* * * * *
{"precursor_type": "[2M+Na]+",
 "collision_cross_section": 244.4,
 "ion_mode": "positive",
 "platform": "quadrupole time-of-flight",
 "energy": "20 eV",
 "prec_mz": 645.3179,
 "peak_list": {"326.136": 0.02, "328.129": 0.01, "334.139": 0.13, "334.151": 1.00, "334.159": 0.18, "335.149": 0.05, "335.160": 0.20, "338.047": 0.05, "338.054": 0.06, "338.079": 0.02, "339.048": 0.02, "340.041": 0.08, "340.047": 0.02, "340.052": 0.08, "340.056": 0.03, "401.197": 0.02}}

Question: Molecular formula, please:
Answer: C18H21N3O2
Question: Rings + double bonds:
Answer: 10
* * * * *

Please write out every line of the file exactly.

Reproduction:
{"precursor_type": "[2M+Na]+",
 "collision_cross_section": 244.4,
 "ion_mode": "positive",
 "platform": "quadrupole time-of-flight",
 "energy": "20 eV",
 "prec_mz": 645.3179,
 "peak_list": {"326.136": 0.02, "328.129": 0.01, "334.139": 0.13, "334.151": 1.00, "334.159": 0.18, "335.149": 0.05, "335.160": 0.20, "338.047": 0.05, "338.054": 0.06, "338.079": 0.02, "339.048": 0.02, "340.041": 0.08, "340.047": 0.02, "340.052": 0.08, "340.056": 0.03, "401.197": 0.02}}

Question: Molecular formula, please:
Answer: C18H21N3O2
Question: Rings + double bonds:
Answer: 10